Hamd can only be realized when one contemplates the countless favors Allah (SWT) bestows upon His creatures. Among many bounties, He feeds, clothes and provides for us. In fact, the entire creation was meant to be a gift for man. There are numerous ayat that explain this notion. “(And remember that) it is Allah who created the heavens and the earth, and who sends down water from the sky and thereby brings forth [all manner] of fruits as a provision for you; and who has made ships subservient to you, so that they may sail through the sea at His behest; and has made the rivers subservient to you; and has made the sun and the moon, pursuing their courses, subservient to you; and has made the night and the day subservient to you” (Ibrahim, 14-32,33). The first fourteen ayat of surat al-Nahl (16:1-14) mentions other favors. In reality, no words can ever express the magnitude of gratefulness one may have for Allah (SWT).
We can never thank Allah (SWT) enough. Among many things, we thank Him for allowing us to worship Him, the Lord and Master of the Universe, “All praise is due to Allah alone, the Lord of all the worlds” (al-Fatiha, 1:1). Secondly, for guiding us to Islam, “Praise be to Allah, who guided us to this: had it not been for His guidance, we would never have found the way” (al-‘Araf, 7:43). Thirdly, we thank Him for His Book, the Qur’an, and His messenger, Muhammad (SAW), who showed us the way, “Praise be to Allah, who sent down upon His messenger the Book devoid of all crookedness” (al-Kahf, 18:1). Therefore, subhanallah and al-Hamdulillah, referring to the hadith, “Tasbih is half the scale and al-Hamdulillah fills it,” complete the scale of the gnosis of Allah (SWT).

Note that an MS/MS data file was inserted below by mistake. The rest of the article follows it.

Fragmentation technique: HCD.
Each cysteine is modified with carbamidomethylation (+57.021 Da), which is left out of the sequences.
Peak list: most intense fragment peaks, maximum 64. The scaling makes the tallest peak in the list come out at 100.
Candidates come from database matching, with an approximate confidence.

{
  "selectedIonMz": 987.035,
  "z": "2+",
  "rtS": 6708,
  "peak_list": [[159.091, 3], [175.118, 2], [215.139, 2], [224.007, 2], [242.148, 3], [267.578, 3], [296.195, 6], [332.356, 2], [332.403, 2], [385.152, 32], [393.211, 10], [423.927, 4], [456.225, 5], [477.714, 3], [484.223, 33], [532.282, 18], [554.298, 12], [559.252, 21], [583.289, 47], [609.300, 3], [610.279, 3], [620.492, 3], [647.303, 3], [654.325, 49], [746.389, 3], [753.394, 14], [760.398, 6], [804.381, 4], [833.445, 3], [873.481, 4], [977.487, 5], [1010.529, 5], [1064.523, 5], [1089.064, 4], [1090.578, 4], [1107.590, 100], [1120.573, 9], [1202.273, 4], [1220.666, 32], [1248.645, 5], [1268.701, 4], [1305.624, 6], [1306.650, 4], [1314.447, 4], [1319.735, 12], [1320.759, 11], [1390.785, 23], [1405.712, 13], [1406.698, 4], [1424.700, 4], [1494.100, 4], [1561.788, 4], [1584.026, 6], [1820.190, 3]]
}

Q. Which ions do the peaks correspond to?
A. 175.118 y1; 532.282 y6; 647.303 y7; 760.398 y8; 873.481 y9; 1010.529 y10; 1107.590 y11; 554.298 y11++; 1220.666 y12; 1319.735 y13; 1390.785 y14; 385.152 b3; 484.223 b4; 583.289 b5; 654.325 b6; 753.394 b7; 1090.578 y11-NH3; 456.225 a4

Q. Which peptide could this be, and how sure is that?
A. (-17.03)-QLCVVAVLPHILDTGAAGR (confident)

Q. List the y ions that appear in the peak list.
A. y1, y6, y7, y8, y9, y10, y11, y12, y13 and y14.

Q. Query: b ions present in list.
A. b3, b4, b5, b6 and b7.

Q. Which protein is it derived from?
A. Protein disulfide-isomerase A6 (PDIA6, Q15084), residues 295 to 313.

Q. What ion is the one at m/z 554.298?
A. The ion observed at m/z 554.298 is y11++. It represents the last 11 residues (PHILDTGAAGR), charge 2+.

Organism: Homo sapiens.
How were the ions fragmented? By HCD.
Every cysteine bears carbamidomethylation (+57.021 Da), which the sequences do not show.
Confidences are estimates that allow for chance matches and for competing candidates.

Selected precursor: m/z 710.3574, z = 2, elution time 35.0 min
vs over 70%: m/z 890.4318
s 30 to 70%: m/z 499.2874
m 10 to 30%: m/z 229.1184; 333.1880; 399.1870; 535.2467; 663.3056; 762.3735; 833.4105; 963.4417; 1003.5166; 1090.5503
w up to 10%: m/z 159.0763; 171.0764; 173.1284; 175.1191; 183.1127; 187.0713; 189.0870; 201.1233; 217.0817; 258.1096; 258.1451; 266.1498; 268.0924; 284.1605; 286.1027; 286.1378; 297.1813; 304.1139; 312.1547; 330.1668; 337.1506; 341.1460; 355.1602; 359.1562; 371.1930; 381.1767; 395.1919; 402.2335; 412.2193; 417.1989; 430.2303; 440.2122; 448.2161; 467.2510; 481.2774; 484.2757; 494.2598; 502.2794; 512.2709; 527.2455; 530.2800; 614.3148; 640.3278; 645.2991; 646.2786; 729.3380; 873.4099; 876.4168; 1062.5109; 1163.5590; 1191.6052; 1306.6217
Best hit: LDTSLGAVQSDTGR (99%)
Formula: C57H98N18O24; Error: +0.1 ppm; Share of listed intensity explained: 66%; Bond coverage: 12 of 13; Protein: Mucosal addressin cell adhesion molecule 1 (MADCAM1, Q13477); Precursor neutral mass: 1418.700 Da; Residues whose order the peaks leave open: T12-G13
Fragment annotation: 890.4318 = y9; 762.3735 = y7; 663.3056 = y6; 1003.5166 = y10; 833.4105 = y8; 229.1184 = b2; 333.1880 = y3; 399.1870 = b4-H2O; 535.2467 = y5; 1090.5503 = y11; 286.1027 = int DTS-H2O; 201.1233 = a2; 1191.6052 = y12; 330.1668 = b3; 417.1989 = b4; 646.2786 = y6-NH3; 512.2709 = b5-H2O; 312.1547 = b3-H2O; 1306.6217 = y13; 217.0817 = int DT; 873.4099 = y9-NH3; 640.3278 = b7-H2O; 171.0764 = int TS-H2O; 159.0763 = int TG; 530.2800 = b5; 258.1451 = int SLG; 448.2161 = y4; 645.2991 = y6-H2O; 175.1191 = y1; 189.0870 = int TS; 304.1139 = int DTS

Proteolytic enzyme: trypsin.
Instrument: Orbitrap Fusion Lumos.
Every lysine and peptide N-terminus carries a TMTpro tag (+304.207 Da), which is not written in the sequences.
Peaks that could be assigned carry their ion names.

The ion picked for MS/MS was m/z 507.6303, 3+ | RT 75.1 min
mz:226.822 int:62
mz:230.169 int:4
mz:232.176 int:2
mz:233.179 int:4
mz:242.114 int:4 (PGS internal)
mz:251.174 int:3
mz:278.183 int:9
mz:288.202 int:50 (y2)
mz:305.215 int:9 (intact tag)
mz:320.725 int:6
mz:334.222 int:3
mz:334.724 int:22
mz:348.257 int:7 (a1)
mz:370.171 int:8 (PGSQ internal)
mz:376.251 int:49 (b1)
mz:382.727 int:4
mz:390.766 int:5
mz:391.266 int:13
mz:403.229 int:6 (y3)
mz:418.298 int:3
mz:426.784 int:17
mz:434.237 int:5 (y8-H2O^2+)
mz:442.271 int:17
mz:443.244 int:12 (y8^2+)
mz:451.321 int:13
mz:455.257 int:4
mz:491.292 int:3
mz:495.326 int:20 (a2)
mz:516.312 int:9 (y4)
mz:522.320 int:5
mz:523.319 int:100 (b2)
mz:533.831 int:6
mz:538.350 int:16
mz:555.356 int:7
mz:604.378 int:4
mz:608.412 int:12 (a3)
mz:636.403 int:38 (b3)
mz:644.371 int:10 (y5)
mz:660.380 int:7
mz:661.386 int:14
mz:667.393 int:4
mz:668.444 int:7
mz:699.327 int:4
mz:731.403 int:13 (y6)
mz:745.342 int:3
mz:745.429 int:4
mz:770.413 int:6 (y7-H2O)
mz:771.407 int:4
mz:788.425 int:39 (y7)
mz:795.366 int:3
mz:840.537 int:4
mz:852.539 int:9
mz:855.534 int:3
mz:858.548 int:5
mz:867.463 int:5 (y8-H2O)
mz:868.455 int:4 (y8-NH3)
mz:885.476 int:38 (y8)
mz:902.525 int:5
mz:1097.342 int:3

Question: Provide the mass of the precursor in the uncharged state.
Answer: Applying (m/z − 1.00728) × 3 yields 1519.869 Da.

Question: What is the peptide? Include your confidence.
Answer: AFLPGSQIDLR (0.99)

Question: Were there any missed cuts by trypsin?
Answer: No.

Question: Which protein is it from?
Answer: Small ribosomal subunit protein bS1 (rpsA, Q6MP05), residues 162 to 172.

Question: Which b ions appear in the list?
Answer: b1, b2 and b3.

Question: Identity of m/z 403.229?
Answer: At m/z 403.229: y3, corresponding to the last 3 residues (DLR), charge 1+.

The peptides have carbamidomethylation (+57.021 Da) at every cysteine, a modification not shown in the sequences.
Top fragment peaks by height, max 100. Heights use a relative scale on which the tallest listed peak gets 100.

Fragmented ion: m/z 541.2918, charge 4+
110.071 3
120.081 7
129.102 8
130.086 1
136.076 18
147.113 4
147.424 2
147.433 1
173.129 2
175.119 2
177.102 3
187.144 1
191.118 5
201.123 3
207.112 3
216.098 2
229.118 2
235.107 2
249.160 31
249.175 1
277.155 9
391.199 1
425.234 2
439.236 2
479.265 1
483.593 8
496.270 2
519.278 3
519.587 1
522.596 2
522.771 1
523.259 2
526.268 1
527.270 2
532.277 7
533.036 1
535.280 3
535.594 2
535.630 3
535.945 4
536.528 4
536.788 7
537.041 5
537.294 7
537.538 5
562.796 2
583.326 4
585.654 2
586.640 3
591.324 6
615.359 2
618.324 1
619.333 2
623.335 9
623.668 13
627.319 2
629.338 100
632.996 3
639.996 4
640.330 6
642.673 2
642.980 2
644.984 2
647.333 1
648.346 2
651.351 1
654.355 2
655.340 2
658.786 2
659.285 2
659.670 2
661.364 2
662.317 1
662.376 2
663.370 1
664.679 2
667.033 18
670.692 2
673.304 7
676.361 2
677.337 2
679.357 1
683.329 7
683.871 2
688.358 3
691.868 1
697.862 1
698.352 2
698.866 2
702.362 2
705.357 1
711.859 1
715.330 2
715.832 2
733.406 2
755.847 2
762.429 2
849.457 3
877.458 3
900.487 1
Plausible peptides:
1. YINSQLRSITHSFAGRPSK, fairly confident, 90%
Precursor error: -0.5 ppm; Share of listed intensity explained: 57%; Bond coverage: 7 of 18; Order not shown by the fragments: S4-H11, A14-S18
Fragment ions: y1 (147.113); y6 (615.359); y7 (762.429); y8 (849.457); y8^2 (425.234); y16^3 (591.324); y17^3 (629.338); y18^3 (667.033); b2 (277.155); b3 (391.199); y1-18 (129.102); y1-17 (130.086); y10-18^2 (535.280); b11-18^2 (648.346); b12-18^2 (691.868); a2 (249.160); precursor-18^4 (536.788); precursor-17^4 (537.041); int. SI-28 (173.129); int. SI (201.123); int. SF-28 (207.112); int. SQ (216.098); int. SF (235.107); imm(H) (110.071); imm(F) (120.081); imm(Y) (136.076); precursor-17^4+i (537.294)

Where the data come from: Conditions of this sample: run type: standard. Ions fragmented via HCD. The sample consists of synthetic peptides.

The two statements Subhanallah and al-Hamdulillah are dearest to Allah (SWT). The Prophet (SAW) has eloquently said, “Dearest to the most Merciful are two words (statements). They are very light on the tongue but heavy on the scale (of rewards), Subhanallah wa bihamdihi (All Glory and Praise be to Allah who is far above any imperfection or want), subhanallah al-Azim, (Glory is to Allah the Great).” The more we comprehend Allah (SWT)’s attributes, the more we become attached to Him. The closer we get to Him, the more sincere we become.

Allah’s favors upon us are colossal. Let us give thanks to Him and keep our tongue moist with the sincere dhikr of Allah (SWT) while reaping the maximum blessings and rewards.